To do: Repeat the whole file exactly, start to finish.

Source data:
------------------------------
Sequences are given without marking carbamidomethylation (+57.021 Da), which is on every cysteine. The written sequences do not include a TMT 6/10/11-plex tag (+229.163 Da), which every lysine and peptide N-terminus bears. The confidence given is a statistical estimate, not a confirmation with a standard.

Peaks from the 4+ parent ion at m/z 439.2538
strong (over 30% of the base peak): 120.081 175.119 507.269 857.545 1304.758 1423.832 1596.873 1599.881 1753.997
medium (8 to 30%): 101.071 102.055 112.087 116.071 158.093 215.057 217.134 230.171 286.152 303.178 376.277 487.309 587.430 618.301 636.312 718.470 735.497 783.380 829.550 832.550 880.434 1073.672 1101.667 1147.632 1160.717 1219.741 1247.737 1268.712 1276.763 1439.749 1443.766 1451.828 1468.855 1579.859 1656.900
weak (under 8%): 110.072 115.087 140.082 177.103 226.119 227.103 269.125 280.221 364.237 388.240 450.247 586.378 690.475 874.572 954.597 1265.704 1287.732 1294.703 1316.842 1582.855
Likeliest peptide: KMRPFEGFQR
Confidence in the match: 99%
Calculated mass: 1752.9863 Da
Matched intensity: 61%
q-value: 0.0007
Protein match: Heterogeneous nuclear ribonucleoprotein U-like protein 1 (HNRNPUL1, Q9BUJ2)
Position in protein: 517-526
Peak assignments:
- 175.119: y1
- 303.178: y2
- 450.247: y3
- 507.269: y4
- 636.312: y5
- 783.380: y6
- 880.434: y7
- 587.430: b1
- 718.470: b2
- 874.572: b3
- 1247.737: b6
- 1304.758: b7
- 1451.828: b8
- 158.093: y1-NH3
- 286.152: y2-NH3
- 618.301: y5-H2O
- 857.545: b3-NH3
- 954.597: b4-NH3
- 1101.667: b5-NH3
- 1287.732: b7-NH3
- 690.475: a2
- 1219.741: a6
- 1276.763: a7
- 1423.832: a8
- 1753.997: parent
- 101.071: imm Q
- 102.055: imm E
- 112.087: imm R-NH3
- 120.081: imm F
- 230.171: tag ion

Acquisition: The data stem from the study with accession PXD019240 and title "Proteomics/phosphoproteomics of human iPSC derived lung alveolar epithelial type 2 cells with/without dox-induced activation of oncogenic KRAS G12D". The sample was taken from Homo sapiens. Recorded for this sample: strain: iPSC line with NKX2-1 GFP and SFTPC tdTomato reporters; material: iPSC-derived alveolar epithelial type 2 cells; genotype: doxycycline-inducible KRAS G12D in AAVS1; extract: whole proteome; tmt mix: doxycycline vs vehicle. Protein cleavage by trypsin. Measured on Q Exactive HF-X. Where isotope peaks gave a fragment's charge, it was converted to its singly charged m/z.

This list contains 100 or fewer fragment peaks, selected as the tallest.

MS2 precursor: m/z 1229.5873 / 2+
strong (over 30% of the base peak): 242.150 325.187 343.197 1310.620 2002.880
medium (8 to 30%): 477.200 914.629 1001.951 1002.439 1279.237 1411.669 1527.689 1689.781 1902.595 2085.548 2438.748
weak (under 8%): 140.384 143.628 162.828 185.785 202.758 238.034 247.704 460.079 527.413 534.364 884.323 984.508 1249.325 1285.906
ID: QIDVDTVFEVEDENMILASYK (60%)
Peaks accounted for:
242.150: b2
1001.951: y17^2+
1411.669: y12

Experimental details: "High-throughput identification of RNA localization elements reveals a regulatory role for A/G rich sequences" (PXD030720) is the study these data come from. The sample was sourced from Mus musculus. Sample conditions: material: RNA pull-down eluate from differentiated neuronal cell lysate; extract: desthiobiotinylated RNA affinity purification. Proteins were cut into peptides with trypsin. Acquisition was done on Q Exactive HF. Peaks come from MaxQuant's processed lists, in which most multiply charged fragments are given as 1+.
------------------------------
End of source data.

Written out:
Sequences are given without marking carbamidomethylation (+57.021 Da), which is on every cysteine. The written sequences do not include a TMT 6/10/11-plex tag (+229.163 Da), which every lysine and peptide N-terminus bears. The confidence given is a statistical estimate, not a confirmation with a standard.

Peaks from the 4+ parent ion at m/z 439.2538
strong (over 30% of the base peak): 120.081 175.119 507.269 857.545 1304.758 1423.832 1596.873 1599.881 1753.997
medium (8 to 30%): 101.071 102.055 112.087 116.071 158.093 215.057 217.134 230.171 286.152 303.178 376.277 487.309 587.430 618.301 636.312 718.470 735.497 783.380 829.550 832.550 880.434 1073.672 1101.667 1147.632 1160.717 1219.741 1247.737 1268.712 1276.763 1439.749 1443.766 1451.828 1468.855 1579.859 1656.900
weak (under 8%): 110.072 115.087 140.082 177.103 226.119 227.103 269.125 280.221 364.237 388.240 450.247 586.378 690.475 874.572 954.597 1265.704 1287.732 1294.703 1316.842 1582.855
Likeliest peptide: KMRPFEGFQR
Confidence in the match: 99%
Calculated mass: 1752.9863 Da
Matched intensity: 61%
q-value: 0.0007
Protein match: Heterogeneous nuclear ribonucleoprotein U-like protein 1 (HNRNPUL1, Q9BUJ2)
Position in protein: 517-526
Peak assignments:
- 175.119: y1
- 303.178: y2
- 450.247: y3
- 507.269: y4
- 636.312: y5
- 783.380: y6
- 880.434: y7
- 587.430: b1
- 718.470: b2
- 874.572: b3
- 1247.737: b6
- 1304.758: b7
- 1451.828: b8
- 158.093: y1-NH3
- 286.152: y2-NH3
- 618.301: y5-H2O
- 857.545: b3-NH3
- 954.597: b4-NH3
- 1101.667: b5-NH3
- 1287.732: b7-NH3
- 690.475: a2
- 1219.741: a6
- 1276.763: a7
- 1423.832: a8
- 1753.997: parent
- 101.071: imm Q
- 102.055: imm E
- 112.087: imm R-NH3
- 120.081: imm F
- 230.171: tag ion

Acquisition: The data stem from the study with accession PXD019240 and title "Proteomics/phosphoproteomics of human iPSC derived lung alveolar epithelial type 2 cells with/without dox-induced activation of oncogenic KRAS G12D". The sample was taken from Homo sapiens. Recorded for this sample: strain: iPSC line with NKX2-1 GFP and SFTPC tdTomato reporters; material: iPSC-derived alveolar epithelial type 2 cells; genotype: doxycycline-inducible KRAS G12D in AAVS1; extract: whole proteome; tmt mix: doxycycline vs vehicle. Protein cleavage by trypsin. Measured on Q Exactive HF-X. Where isotope peaks gave a fragment's charge, it was converted to its singly charged m/z.

This list contains 100 or fewer fragment peaks, selected as the tallest.

MS2 precursor: m/z 1229.5873 / 2+
strong (over 30% of the base peak): 242.150 325.187 343.197 1310.620 2002.880
medium (8 to 30%): 477.200 914.629 1001.951 1002.439 1279.237 1411.669 1527.689 1689.781 1902.595 2085.548 2438.748
weak (under 8%): 140.384 143.628 162.828 185.785 202.758 238.034 247.704 460.079 527.413 534.364 884.323 984.508 1249.325 1285.906
ID: QIDVDTVFEVEDENMILASYK (60%)
Peaks accounted for:
242.150: b2
1001.951: y17^2+
1411.669: y12

Experimental details: "High-throughput identification of RNA localization elements reveals a regulatory role for A/G rich sequences" (PXD030720) is the study these data come from. The sample was sourced from Mus musculus. Sample conditions: material: RNA pull-down eluate from differentiated neuronal cell lysate; extract: desthiobiotinylated RNA affinity purification. Proteins were cut into peptides with trypsin. Acquisition was done on Q Exactive HF. Peaks come from MaxQuant's processed lists, in which most multiply charged fragments are given as 1+.